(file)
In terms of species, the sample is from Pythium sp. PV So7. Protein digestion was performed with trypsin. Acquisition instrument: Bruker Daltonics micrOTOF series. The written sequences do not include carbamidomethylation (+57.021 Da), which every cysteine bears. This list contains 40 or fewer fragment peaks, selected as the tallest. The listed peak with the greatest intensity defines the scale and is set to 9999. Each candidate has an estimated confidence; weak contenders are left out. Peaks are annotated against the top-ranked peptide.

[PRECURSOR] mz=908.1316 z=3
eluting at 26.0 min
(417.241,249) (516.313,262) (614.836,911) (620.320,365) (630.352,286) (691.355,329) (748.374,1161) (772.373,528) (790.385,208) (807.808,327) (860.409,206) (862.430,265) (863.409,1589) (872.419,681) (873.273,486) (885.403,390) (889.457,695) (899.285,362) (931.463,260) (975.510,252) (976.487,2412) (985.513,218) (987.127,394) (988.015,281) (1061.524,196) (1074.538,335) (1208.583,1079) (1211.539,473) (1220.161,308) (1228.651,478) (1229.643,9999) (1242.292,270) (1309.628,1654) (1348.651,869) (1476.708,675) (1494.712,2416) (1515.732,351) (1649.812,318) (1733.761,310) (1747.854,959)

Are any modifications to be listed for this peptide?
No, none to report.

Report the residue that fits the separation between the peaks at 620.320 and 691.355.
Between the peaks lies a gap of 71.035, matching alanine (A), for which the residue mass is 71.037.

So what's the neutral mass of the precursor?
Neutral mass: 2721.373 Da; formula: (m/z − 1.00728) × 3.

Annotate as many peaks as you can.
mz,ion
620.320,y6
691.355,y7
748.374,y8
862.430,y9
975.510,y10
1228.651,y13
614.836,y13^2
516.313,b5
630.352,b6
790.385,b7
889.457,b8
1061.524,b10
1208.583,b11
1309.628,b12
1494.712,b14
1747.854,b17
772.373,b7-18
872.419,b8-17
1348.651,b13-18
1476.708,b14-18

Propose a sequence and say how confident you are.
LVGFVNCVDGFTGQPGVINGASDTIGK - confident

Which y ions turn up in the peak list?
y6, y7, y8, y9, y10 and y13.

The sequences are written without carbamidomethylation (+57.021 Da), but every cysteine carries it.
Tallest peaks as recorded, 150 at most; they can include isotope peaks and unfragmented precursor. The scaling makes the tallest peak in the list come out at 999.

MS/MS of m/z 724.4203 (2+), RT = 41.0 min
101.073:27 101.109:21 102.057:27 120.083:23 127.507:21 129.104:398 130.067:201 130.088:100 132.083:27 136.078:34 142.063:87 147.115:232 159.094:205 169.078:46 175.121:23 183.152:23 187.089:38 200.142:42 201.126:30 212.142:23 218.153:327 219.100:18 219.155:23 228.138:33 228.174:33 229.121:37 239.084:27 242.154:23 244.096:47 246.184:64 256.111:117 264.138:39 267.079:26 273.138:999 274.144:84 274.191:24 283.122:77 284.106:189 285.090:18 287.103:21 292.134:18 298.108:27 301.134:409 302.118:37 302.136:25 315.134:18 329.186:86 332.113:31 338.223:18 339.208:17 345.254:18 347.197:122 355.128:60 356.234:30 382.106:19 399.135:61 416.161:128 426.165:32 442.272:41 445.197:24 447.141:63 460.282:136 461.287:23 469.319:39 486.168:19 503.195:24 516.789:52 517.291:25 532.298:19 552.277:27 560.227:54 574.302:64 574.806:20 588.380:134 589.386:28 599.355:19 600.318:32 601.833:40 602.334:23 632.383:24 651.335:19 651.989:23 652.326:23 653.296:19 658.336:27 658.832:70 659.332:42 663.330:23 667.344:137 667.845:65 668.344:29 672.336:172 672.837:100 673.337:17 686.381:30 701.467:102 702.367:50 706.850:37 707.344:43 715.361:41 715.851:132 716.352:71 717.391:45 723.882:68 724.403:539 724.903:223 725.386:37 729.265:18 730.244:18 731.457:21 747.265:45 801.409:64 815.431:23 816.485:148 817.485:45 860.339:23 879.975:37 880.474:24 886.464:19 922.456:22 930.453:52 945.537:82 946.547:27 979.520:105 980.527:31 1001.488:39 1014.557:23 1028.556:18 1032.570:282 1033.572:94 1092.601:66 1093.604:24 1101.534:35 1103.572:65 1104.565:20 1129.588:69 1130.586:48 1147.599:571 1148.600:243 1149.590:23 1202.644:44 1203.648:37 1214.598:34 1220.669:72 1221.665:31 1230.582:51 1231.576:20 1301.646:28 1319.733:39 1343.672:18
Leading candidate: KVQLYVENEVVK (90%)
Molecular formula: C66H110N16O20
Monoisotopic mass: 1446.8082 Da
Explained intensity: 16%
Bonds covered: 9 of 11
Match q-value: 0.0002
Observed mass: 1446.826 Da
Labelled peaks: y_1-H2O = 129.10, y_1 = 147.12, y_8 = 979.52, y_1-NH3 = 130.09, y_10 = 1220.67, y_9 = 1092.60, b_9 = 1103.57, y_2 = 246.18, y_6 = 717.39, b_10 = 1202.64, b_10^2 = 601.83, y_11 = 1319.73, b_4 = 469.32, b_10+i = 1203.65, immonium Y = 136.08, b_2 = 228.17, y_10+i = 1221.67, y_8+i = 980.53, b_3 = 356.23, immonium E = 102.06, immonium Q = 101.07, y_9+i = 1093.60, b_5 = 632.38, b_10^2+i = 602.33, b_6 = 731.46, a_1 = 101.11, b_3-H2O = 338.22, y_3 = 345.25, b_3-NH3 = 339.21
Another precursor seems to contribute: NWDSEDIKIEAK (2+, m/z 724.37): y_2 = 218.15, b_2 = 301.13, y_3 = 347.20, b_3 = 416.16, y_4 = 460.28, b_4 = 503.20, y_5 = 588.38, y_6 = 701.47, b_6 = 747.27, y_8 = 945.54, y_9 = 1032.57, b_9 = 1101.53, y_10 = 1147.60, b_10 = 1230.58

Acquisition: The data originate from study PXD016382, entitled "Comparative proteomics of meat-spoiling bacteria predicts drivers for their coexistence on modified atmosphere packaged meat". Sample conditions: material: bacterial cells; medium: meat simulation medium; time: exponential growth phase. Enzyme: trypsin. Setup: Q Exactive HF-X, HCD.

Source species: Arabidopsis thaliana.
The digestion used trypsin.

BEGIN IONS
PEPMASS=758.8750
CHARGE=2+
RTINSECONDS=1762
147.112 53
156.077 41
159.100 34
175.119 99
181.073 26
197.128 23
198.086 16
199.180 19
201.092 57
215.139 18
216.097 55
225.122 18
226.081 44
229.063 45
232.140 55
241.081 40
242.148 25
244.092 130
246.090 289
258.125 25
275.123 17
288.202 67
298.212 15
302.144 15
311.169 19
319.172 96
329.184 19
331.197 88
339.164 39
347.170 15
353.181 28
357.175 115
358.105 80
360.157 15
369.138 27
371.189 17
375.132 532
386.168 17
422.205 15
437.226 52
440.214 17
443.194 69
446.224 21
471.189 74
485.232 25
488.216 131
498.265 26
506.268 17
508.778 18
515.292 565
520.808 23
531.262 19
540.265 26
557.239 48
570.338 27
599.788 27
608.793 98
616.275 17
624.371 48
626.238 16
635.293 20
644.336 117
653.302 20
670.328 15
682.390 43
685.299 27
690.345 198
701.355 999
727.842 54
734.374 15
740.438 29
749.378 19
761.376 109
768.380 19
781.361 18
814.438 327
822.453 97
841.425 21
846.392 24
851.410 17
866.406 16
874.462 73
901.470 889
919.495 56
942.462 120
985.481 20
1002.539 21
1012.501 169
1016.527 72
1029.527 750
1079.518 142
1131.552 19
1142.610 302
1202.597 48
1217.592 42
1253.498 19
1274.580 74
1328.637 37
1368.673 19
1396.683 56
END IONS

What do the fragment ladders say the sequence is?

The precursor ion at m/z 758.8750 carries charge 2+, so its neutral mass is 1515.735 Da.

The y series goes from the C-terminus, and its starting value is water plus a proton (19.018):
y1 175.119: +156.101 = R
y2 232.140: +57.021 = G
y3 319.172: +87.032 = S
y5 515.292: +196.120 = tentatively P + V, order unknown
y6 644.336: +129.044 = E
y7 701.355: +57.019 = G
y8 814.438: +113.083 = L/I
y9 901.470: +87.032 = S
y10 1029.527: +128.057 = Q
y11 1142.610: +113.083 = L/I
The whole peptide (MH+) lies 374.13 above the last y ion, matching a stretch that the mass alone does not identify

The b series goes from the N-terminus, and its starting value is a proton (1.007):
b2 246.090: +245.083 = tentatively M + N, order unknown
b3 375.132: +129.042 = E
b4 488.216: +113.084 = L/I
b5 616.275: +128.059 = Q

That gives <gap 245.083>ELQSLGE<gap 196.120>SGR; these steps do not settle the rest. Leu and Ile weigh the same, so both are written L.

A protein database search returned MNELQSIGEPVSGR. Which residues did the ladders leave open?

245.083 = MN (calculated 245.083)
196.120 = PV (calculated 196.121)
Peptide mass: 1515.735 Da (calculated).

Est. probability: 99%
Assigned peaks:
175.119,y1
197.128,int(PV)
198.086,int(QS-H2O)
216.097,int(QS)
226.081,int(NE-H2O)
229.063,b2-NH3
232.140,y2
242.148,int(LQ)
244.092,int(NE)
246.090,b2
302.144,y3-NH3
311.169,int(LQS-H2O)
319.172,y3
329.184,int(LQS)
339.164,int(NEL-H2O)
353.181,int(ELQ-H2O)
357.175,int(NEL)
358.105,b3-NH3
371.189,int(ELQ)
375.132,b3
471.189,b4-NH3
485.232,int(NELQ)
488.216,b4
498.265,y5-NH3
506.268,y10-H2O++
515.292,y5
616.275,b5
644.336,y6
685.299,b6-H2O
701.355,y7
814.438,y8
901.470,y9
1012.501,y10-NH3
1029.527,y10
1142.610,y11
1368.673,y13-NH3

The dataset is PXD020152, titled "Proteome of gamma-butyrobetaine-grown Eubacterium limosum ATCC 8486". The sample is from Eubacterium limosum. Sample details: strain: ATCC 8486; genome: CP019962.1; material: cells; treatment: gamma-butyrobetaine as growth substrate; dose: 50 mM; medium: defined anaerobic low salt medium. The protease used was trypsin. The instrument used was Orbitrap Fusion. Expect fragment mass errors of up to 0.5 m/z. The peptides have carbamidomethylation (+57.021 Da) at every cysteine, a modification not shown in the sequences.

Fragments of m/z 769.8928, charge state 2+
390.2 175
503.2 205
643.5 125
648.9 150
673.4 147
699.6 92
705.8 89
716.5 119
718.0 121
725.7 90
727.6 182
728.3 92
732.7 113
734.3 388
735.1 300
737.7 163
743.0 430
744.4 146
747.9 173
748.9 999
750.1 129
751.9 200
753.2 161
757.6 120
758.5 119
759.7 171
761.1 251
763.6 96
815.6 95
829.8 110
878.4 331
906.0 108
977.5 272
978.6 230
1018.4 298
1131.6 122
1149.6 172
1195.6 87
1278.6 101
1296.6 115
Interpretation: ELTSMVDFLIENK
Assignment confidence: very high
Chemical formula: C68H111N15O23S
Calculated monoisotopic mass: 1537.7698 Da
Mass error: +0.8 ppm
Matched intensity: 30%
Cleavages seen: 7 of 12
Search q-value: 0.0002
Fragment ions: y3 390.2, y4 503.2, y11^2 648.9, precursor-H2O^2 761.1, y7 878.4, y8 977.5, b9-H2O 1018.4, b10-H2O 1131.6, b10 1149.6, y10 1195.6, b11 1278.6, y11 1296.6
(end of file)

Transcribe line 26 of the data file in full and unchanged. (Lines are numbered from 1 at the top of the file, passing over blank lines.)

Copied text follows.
1309.628,b12